Exploring Foods with All Five Senses
If you have a picky eater on your hands, it can be frustrating to try to get them to eat something new. One of the best things you can do for a child is offer them a lot of exposure to various food types! This means having exposure without necessarily having the expectation of actually eating the foods we expose, at least right away. However, the more exposure, the more the child can build a relationship with foods.
Along with continuing to offer foods that are non-preferred for a child, try some new ways to expose them to food items based on the five senses!
Although we may not realize it, sight can play a major roll on how foods are accepted. A child sees a certain type of packaging and decides he does not want it, just based on how it looks.
- Try putting various food items in new containers as a way to spark interest and change up the initial “look” of a food item. (e.g., a new bowl, a cup, a small plastic baggy)
- Cut or break up a food item: a waffle by itself may look daunting, but if it is cut up into smaller bite sized pieces, it may look more tempting and child friendly. Or use a cookie cutter to cut the waffle into a pleasing shape.
- Pick colorful non-preferred food items to jazz up a plate, whether it is for play time, like making gold fish swim, or on a dinner plate to make a “pepper slice” smile.
- Talk about the shapes and colors you see with your child as you eat/play
You can draw attention to various sounds you hear while preparing to eat, eating and while experimenting with different foods.
- During food prep, have your child listen to you cutting and opening items. Pretend you are a kitchen Rockstar and use a pot/pan drum. Encourage a fun way for your child to interact while making the meal through sound!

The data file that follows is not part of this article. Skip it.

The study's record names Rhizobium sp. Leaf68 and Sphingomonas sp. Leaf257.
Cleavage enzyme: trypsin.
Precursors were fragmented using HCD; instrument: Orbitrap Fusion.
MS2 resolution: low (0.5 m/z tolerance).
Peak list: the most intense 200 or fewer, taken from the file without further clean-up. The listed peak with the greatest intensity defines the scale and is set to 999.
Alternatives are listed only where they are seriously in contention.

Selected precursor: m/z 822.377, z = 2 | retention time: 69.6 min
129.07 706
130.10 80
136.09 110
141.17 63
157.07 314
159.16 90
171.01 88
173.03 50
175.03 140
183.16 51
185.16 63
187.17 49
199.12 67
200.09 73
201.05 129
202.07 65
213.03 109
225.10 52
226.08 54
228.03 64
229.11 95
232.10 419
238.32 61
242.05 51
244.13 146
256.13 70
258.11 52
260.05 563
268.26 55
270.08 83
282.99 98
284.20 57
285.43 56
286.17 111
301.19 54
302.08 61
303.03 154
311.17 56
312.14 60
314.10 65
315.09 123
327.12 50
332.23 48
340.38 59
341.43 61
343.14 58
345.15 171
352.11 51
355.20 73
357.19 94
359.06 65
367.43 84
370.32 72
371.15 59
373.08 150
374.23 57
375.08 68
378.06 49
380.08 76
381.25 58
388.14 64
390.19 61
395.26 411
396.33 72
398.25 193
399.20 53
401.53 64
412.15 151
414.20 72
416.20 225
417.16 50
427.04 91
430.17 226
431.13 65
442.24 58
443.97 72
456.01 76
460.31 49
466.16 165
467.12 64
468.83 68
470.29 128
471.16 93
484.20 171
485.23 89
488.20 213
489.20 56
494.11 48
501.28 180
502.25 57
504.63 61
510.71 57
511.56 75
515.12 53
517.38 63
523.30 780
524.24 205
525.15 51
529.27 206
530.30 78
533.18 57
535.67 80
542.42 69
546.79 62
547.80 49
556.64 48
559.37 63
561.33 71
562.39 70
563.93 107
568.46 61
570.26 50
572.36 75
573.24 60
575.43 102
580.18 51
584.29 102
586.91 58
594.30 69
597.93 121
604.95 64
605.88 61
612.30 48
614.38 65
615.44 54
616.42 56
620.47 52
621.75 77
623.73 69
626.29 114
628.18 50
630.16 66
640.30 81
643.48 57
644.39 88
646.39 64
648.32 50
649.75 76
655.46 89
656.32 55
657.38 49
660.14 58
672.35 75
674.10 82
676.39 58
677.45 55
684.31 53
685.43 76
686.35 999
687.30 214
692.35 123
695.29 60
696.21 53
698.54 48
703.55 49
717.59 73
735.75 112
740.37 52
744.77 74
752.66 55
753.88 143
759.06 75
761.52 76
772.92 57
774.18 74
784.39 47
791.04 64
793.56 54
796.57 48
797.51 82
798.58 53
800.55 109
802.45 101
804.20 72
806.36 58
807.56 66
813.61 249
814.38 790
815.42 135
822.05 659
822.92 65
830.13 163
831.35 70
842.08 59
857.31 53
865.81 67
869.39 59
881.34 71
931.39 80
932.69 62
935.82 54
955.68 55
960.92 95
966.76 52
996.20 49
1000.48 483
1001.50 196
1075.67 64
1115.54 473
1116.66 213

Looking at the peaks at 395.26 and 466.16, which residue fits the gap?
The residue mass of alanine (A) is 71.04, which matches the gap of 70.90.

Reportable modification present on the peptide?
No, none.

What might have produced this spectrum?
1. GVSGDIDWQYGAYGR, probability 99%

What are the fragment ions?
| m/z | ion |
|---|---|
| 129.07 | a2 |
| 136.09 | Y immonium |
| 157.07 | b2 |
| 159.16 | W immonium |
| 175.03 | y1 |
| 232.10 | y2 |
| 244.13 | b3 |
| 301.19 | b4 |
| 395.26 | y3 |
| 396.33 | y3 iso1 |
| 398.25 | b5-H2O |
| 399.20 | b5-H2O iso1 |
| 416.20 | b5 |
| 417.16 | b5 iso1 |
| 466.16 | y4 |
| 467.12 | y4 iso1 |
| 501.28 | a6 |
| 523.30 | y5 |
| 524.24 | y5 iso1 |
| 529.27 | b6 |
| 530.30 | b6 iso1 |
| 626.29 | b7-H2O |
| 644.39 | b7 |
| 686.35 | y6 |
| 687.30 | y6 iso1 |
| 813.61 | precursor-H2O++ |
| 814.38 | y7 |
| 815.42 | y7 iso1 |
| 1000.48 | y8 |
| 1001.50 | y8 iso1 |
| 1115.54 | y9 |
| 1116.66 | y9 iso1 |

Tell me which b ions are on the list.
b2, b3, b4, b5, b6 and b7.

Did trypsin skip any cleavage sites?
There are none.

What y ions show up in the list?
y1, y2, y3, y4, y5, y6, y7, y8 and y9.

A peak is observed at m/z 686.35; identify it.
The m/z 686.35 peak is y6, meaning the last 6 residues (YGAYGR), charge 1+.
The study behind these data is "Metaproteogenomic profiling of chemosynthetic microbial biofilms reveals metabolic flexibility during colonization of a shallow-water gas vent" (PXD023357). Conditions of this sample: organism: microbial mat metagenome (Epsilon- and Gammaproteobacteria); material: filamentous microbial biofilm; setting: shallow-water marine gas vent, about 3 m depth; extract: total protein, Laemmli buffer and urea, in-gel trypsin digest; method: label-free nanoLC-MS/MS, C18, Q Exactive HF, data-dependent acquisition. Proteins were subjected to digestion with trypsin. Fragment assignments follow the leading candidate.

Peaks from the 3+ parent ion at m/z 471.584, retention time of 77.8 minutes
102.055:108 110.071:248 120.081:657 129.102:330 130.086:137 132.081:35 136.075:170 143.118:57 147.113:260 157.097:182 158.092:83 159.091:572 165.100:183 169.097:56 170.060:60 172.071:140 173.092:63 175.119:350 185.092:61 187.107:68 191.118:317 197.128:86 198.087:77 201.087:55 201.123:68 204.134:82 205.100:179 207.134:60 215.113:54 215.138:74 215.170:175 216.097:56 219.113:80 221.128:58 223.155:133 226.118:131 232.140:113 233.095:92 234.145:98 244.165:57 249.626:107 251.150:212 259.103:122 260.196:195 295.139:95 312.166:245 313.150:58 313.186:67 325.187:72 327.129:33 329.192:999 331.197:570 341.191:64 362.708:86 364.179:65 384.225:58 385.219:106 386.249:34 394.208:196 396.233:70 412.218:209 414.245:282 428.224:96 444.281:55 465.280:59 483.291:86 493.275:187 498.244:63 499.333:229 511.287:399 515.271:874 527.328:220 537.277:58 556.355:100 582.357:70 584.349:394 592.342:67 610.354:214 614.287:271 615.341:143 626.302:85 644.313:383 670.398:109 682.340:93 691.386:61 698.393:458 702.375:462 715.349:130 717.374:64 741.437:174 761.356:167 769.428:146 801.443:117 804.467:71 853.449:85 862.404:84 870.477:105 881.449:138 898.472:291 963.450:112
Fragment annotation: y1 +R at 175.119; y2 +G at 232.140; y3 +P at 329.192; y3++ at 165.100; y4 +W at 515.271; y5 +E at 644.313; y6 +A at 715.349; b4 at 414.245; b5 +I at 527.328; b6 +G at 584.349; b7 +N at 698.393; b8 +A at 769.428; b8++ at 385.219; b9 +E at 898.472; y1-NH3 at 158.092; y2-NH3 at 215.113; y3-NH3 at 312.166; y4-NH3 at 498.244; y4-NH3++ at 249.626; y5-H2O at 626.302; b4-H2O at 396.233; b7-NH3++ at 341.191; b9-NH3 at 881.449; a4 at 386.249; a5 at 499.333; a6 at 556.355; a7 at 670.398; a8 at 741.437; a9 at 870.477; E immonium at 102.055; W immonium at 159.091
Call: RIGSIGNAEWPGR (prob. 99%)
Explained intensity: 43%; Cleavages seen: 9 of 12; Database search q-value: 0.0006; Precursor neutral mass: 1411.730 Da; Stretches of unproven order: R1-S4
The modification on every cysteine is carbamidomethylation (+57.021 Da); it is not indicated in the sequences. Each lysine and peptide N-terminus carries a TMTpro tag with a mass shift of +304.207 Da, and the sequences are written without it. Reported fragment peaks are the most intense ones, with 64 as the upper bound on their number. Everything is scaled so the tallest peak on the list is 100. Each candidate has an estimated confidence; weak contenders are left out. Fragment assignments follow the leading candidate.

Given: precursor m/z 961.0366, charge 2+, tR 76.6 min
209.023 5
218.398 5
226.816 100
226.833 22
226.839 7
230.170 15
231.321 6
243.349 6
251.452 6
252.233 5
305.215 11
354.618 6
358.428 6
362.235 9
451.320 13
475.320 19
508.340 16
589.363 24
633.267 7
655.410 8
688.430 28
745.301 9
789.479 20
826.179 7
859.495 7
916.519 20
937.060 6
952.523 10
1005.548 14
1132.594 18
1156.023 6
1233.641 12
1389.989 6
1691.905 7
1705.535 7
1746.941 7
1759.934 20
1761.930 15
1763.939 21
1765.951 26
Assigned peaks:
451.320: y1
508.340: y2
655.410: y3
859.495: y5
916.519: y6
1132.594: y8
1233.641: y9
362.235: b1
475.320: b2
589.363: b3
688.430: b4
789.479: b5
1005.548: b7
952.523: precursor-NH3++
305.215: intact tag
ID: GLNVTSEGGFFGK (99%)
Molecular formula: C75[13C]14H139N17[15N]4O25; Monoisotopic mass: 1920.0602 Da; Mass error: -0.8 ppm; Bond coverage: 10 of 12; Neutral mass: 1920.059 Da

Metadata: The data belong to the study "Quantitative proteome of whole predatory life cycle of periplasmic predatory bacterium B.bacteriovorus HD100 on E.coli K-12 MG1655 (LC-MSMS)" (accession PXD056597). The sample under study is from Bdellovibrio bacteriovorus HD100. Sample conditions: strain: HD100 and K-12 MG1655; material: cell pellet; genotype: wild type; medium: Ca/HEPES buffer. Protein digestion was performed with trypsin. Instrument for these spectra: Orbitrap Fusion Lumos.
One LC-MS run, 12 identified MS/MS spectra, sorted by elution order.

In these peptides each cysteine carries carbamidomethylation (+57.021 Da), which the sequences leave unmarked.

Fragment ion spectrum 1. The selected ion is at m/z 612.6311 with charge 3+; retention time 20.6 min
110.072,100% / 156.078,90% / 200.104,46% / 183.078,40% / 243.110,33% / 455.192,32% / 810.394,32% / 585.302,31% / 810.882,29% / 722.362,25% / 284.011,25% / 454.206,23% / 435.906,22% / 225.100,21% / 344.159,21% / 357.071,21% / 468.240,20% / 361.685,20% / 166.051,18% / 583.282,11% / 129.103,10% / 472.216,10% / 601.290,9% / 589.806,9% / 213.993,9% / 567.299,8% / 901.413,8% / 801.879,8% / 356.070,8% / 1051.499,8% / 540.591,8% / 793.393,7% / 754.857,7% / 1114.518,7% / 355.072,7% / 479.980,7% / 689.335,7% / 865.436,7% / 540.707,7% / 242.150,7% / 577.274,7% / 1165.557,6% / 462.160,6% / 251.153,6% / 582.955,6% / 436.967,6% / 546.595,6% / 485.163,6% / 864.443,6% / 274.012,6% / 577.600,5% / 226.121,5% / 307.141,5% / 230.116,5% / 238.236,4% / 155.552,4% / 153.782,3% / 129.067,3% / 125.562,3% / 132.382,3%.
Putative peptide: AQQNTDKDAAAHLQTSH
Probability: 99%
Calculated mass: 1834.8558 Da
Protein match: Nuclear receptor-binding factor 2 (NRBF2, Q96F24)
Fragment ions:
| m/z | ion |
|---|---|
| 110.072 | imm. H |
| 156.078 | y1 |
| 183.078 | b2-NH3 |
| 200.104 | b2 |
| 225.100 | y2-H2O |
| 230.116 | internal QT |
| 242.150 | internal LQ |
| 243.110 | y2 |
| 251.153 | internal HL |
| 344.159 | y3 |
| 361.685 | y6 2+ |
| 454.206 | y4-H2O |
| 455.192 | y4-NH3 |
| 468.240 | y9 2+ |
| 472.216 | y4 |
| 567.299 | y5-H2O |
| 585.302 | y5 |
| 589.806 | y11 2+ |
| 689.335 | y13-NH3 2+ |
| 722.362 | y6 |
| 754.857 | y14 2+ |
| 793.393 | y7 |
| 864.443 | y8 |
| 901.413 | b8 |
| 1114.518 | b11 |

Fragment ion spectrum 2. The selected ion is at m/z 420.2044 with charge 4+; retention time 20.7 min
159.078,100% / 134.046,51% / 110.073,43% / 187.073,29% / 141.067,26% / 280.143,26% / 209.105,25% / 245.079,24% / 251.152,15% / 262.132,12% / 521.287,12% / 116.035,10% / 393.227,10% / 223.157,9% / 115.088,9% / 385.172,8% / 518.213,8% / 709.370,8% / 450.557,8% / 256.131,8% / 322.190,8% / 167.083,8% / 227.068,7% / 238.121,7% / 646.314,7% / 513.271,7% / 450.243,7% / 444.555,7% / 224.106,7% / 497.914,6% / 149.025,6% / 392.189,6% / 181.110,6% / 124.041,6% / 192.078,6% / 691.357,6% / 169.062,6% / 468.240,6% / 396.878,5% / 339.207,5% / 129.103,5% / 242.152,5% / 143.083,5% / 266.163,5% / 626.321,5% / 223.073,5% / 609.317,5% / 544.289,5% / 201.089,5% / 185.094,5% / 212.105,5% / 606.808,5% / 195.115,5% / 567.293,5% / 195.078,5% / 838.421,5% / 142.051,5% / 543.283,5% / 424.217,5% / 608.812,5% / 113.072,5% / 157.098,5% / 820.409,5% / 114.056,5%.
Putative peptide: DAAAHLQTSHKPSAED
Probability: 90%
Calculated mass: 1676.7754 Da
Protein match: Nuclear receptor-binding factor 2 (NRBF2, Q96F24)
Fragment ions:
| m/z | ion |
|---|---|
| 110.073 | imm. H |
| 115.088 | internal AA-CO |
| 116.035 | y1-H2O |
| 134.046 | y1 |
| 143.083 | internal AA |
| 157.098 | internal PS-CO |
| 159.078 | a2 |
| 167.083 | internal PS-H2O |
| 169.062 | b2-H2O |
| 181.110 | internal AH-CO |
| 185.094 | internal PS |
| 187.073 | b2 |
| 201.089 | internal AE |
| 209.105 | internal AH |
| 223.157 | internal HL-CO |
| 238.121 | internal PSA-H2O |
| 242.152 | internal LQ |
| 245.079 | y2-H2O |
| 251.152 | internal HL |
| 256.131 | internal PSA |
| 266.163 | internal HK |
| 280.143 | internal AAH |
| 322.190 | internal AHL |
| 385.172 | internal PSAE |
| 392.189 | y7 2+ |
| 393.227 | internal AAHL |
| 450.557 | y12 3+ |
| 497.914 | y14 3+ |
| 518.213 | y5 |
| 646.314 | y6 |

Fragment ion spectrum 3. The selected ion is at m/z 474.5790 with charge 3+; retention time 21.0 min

- While playing with food or with eating, you can draw attention to the various sounds you hear. A cracker is loud and crunchy sounding, while the pudding you pat with your spoon sounds sticky.
- You can model different ways food sounds when you eat in front of/with the child, like the crunch of a carrot, or a quiet bite of a marshmallow.
Attempt to have your child touch and play with food items with their hands. This can get messy, but can also be a fun and beneficial way to expose your child to various foods/textures!
- During food prep or during play with food, talk about what the food item feels like. Ask your child to touch and look at the food item as you describe what you feel and see; also, you can try having your picky eater help prepare the meal by adding ingredients and stirring.
- If the child will not touch the food directly, try placing the food item (graham cracker, pudding, etc.) into a plastic bag. This will allow them the opportunity to “touch”, poke and play around with the item without having to actually touch the item’s at first.
- During play, pick a toy/toys your child prefers (e.g., race cars, Legos) and put the toys in with some preferred and non-preferred food items to encourage tactile play and touch with some new foods and textures. You could make a racetrack out of chocolate pudding with some preferred items on the track like pretzels or fruit loops.
The sense of smell can be a strong one that makes a connection to how food is received by a little one – so be careful! Strong smells (e.g., chicken, hot peppers, vinegar) may be off putting. There are a multitude of opportunities to have children smell things during meal prep and food play. Encourage your child to smell but do not force the issue.
- Talk about the things that you smell and offer for the child a chance to smell. Ask what he/she thinks of the smell. If the child is hesitant, during meal time and play, model smelling the different things and just talk about how it smells, without asking the child to do the same.
- Make a game of it: Put different food items in a closed bag or cup so the child can’t see it and then ask if he/she can guess what it is (you can give them choices! “Beans or lemon?”).
If you have a picky eater, it may be hard to get them to taste new things. You can and should model eating things!
- Try pretending the food is something else while modeling tasting it yourself! Maybe the strawberry is a snow ball or the pretzel is a plane.
- Have the child touch the food and encourage them to lick their fingers after preferred foods and foods they don’t like as much
- Encourage, but don’t force, the child to kiss and/or lick the food item
Overall, model and encourage the child. It is easiest if it is a playful and social engagement with the food included. Food and feeding is a very social activity and can be encouraged in social and fun ways with those they share mealtimes with!
-Teal Simmons, Speech Therapist